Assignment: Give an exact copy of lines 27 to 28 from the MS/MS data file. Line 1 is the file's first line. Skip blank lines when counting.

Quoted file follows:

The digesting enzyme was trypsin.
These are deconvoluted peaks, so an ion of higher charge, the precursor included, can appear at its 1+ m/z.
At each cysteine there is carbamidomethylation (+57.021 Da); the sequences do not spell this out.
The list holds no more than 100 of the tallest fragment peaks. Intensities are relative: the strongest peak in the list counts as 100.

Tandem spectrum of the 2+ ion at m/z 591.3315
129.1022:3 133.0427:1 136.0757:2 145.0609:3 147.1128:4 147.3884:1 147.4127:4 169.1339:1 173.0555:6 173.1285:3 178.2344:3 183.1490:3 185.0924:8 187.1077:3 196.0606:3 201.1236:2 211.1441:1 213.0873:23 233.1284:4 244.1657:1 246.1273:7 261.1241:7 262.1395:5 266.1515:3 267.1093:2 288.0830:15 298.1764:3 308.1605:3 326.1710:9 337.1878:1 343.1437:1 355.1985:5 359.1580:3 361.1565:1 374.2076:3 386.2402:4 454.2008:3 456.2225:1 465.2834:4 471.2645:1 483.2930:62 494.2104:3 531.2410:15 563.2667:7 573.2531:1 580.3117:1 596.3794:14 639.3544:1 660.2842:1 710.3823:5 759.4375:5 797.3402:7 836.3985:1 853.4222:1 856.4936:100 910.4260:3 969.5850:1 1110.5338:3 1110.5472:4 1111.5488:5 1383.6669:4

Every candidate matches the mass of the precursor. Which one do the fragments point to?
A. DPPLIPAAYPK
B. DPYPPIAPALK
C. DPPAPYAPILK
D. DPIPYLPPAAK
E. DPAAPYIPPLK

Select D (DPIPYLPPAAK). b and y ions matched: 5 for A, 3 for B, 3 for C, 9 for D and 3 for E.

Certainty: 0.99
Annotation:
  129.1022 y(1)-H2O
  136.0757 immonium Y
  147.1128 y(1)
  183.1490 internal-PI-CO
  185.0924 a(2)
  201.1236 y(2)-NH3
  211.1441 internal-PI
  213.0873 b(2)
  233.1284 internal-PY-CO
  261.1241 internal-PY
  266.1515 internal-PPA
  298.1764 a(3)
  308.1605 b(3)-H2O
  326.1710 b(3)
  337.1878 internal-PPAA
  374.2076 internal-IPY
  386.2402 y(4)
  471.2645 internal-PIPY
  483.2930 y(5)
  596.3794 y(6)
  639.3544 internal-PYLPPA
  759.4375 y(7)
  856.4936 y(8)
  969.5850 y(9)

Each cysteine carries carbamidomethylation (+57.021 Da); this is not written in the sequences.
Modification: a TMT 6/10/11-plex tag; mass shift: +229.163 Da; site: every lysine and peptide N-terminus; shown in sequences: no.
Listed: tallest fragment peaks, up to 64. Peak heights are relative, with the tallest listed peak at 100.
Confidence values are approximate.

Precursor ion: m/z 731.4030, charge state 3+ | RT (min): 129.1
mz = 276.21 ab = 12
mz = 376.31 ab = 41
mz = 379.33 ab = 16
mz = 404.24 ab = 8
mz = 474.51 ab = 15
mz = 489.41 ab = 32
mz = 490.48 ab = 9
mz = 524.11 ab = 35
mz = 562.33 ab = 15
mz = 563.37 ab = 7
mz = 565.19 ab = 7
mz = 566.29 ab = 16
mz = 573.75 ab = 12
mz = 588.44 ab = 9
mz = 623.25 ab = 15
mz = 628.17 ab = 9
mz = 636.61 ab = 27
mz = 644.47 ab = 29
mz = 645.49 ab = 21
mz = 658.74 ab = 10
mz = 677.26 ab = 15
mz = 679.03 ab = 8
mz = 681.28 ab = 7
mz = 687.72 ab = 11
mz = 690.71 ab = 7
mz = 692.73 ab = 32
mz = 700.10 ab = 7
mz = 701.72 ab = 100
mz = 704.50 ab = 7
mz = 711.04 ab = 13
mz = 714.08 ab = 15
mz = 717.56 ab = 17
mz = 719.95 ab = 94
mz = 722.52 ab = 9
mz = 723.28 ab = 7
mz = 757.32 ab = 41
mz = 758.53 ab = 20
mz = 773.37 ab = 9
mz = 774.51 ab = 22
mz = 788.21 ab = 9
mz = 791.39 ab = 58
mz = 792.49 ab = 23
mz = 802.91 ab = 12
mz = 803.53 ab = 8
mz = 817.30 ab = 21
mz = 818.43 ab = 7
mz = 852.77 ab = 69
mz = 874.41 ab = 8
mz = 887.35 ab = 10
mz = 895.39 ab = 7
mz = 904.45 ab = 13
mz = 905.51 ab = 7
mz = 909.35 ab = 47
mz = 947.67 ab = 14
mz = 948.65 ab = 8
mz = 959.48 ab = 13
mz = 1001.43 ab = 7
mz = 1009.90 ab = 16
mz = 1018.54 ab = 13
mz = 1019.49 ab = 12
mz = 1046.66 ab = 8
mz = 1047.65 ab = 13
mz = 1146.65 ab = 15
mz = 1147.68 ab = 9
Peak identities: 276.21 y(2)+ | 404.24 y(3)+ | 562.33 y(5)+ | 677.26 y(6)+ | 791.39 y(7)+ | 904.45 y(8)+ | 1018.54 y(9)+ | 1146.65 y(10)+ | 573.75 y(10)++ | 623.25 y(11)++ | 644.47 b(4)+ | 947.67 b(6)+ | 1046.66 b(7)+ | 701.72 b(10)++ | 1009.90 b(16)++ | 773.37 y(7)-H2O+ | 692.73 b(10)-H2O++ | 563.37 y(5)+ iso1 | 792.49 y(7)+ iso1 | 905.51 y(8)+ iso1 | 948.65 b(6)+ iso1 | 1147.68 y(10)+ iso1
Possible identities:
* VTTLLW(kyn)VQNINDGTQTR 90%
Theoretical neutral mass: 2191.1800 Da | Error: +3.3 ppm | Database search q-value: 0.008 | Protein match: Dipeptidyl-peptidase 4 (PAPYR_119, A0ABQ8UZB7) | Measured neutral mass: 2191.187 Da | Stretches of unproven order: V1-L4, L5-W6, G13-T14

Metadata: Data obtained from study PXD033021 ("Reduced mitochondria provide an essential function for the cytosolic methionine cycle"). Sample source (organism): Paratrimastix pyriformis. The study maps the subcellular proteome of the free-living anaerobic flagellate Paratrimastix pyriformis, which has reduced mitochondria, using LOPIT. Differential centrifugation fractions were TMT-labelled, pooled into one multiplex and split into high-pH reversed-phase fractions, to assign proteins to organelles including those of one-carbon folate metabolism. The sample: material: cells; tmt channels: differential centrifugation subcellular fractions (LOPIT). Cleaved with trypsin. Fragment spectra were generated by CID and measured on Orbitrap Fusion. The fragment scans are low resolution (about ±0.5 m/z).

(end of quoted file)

  298.1764 a(3)
  308.1605 b(3)-H2O